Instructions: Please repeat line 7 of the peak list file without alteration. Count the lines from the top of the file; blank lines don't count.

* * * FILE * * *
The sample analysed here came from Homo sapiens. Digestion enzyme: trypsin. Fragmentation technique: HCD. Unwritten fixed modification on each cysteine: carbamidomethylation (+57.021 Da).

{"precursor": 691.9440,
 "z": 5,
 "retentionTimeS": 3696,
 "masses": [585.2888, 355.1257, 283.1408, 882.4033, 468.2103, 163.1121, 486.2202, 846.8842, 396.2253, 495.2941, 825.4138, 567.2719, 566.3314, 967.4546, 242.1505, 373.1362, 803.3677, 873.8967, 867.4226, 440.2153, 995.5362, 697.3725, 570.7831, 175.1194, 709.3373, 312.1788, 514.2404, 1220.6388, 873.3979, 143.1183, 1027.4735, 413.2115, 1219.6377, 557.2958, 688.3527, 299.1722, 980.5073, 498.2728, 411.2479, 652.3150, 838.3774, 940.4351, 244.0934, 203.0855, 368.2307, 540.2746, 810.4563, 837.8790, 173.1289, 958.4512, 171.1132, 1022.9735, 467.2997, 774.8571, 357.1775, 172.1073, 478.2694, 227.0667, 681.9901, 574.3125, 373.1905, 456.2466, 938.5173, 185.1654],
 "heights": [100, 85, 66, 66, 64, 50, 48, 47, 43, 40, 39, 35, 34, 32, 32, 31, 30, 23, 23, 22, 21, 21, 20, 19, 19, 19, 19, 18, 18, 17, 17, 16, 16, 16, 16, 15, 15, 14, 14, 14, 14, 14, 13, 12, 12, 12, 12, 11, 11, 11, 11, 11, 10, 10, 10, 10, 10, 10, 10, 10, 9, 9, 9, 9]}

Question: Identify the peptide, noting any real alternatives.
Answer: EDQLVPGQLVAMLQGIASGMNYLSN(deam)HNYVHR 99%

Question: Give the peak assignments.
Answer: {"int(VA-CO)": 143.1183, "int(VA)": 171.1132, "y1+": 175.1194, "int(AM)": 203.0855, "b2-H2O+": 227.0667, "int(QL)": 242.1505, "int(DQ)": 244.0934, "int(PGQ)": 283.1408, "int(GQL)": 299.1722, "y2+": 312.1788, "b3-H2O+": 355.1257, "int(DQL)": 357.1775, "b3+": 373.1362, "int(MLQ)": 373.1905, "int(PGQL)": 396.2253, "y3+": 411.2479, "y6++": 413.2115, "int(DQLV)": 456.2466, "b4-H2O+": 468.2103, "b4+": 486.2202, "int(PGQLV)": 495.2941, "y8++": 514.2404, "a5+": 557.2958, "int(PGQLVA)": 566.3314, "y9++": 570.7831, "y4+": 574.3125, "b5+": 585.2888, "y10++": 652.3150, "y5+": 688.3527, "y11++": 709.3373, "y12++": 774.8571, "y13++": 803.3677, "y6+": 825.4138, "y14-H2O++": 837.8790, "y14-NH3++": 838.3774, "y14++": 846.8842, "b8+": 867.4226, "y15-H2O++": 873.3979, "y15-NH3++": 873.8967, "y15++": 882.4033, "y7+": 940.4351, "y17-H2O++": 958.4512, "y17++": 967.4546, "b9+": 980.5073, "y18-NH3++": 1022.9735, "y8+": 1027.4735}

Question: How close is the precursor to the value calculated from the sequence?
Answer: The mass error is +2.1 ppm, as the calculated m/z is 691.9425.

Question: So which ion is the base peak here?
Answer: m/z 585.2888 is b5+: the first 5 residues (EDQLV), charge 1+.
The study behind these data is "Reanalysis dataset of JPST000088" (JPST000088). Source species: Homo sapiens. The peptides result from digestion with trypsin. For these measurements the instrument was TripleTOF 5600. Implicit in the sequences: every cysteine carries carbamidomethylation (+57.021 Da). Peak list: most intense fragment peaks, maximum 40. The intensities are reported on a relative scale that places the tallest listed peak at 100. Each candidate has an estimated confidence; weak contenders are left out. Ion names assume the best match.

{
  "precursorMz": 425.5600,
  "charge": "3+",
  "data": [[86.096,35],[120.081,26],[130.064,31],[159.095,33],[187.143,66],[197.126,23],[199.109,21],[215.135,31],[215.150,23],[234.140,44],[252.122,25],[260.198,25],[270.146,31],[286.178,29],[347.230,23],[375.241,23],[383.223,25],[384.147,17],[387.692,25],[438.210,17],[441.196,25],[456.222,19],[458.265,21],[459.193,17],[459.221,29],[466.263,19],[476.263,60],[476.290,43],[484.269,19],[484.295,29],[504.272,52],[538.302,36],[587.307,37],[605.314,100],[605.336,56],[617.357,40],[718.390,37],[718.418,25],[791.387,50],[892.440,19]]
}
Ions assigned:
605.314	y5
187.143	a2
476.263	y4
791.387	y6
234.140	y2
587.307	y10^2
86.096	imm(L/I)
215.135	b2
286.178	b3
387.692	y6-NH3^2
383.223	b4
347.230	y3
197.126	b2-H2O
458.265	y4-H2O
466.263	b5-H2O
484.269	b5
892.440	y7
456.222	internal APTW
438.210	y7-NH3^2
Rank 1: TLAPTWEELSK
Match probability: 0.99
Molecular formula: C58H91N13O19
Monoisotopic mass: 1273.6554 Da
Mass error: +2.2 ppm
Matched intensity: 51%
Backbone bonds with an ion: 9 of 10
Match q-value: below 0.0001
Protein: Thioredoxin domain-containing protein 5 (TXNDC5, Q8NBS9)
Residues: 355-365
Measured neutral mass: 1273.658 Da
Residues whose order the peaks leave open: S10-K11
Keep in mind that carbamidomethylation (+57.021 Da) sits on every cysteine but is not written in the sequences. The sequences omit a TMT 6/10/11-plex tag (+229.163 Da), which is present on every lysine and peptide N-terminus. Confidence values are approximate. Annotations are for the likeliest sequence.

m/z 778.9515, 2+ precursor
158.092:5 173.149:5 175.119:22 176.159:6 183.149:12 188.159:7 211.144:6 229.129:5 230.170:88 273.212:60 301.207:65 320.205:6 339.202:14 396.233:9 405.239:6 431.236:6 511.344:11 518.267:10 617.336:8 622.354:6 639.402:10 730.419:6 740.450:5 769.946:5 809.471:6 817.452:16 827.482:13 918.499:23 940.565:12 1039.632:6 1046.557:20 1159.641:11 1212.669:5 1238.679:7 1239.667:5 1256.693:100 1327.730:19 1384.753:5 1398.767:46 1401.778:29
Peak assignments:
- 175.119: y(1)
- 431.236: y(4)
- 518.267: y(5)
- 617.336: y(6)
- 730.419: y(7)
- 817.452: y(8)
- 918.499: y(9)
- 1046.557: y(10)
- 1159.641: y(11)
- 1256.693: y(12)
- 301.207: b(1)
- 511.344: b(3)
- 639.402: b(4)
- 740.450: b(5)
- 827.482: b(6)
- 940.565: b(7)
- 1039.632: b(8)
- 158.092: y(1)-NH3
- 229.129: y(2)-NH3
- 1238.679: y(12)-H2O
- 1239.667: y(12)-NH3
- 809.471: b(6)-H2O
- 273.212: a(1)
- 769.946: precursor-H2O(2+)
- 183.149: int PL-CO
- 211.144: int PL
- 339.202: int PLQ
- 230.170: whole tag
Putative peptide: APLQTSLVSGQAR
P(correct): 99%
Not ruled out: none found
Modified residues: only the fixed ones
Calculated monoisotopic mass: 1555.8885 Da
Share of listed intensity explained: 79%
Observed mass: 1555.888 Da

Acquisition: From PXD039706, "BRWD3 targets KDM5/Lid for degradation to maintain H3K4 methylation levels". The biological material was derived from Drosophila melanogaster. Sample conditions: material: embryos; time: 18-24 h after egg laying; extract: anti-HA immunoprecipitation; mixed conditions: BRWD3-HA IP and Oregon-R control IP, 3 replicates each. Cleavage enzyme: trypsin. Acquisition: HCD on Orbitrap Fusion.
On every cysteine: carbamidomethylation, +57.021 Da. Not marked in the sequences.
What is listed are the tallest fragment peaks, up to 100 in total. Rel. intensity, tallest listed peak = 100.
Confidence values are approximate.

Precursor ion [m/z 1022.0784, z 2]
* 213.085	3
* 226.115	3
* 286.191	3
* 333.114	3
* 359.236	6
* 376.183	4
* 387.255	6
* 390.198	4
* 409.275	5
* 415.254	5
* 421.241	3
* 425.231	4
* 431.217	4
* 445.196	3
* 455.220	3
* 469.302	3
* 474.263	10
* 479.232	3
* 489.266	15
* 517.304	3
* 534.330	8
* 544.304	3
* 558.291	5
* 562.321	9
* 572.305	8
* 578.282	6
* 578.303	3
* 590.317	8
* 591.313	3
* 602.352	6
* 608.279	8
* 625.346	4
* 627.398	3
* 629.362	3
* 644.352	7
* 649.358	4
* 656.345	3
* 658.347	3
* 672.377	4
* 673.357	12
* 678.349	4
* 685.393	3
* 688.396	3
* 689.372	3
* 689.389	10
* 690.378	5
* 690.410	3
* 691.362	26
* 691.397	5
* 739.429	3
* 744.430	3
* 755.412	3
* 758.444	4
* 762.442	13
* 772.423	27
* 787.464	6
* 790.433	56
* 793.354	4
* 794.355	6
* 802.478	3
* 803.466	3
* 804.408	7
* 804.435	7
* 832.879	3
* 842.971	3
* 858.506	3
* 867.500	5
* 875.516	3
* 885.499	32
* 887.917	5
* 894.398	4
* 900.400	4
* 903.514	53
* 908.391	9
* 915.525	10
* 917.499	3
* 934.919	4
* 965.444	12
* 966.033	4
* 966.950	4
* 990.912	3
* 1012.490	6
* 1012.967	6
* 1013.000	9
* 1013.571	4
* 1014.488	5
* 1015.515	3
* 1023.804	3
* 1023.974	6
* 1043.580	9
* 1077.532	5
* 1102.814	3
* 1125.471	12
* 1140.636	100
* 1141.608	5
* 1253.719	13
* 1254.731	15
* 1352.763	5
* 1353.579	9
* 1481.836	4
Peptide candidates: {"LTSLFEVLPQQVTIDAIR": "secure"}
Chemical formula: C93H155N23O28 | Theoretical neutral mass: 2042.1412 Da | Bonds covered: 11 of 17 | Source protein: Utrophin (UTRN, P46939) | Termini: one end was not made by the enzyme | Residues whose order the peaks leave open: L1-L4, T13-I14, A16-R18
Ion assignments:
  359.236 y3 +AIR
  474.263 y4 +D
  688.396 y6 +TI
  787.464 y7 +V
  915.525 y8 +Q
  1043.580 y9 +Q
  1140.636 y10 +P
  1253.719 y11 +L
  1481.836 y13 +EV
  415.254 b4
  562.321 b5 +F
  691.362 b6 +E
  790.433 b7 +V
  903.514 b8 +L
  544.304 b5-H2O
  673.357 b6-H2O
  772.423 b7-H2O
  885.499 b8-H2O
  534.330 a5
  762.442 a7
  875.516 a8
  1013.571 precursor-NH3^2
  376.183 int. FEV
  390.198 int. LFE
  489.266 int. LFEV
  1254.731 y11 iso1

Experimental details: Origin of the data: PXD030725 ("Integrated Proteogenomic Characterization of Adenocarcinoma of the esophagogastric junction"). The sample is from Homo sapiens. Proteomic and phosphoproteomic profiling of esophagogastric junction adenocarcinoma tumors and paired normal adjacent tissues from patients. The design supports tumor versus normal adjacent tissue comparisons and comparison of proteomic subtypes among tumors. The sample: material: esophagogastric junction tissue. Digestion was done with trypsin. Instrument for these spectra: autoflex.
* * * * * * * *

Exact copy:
Question: Identify the peptide, noting any real alternatives.